Saturday, January 14, 2012

How to Develop Skills for Rock Climbing?

Rock climbing is a very dangerous endeavor. Even the most experienced climbers face dangers when they attempt to climb a rock face. Rock climbers often use bolts so they can secure themselves when climbing. Climbers use drills and hammers to anchor the bolts for the climb. The combination hammer drill does the work of two tools while you climb.
Using bolts to help assure a safe climb is controversial. One you install a bolt in the rock's surface, it is there until it breaks off. Therein lies the controversy. If you come across a bolt while you are climbing, you have no idea how long it has been there and no idea if it is safe or it will break off the moment you put all your body weight on it. The American Safe Climbing Association can't guarantee that any bolt that has been put in the side of a rock face is safe. The ASCA states that climbing bolts may not be up to the standard of construction bolts that are used in building. As a result, there is risk in using bolts, no matter how efficient your hammer drill is at installing them.
When you are going to use your hammer drill when climbing, the first thing you do is drill the hole where the bolt will be placed. After the hole is drilled in the rock face, you use a plastic tube to blow out the rock dust that has accumulated during the drilling process. Place the bolt in the hole and use the pulsing aspect of the hammer drill to drive the bolt into the hole firmly and completely. This should take no more than a few taps. Then use your bolt wrench to tighten the bolt. This should take two to four turns.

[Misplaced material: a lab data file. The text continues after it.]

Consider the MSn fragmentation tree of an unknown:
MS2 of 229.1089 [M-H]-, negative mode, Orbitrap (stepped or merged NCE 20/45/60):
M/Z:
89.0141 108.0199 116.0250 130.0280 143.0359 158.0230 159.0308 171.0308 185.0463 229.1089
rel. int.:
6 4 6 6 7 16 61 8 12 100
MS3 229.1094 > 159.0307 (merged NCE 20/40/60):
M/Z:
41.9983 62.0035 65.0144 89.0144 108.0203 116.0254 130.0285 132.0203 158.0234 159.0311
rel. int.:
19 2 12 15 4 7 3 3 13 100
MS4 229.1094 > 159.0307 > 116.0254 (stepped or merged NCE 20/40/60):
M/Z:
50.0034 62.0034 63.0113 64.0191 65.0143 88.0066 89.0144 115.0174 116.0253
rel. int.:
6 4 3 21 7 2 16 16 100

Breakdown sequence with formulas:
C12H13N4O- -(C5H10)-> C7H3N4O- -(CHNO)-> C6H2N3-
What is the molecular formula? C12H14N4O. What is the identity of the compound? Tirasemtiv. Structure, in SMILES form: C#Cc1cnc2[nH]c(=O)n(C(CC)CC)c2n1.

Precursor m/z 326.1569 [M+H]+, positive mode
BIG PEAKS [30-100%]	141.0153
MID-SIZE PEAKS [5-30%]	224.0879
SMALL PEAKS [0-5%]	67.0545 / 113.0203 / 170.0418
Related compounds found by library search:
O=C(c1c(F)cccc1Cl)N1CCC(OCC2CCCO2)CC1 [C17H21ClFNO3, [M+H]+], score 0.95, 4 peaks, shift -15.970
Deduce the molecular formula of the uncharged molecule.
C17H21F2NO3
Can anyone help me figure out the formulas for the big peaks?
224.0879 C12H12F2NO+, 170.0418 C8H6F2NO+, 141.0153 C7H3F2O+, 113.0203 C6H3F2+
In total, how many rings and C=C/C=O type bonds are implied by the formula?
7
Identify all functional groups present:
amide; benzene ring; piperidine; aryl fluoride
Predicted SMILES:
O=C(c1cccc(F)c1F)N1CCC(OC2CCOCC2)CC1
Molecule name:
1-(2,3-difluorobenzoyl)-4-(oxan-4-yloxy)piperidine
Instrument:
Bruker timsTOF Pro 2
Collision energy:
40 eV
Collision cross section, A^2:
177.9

Look for a suitable location to place the bolts and anchor them into the rock. You should look for any natural cracks in the rock. You must also make sure the rock is strong enough. You can't place the bolt in crumbling rock. You can pound the rock with your fist and if you hear an echo, that is indicative of crumbled rock that is not suitable for installing bolts with your drill and hammer.
Hand hammer drills are made by a wide variety of manufacturers, and at the time of publication ranged in price from $60 to $300. Manufacturers include Hitachi, DeWalt, Milwaukee, Makita, Chicago Pneumatic and Rockwell. Most of the hand hammer drills used for climbing weigh 4 pounds or less. The drill use a battery-powered motor. A specialty drill made by Alpinist had a suggested retail price of $1,500 at that time.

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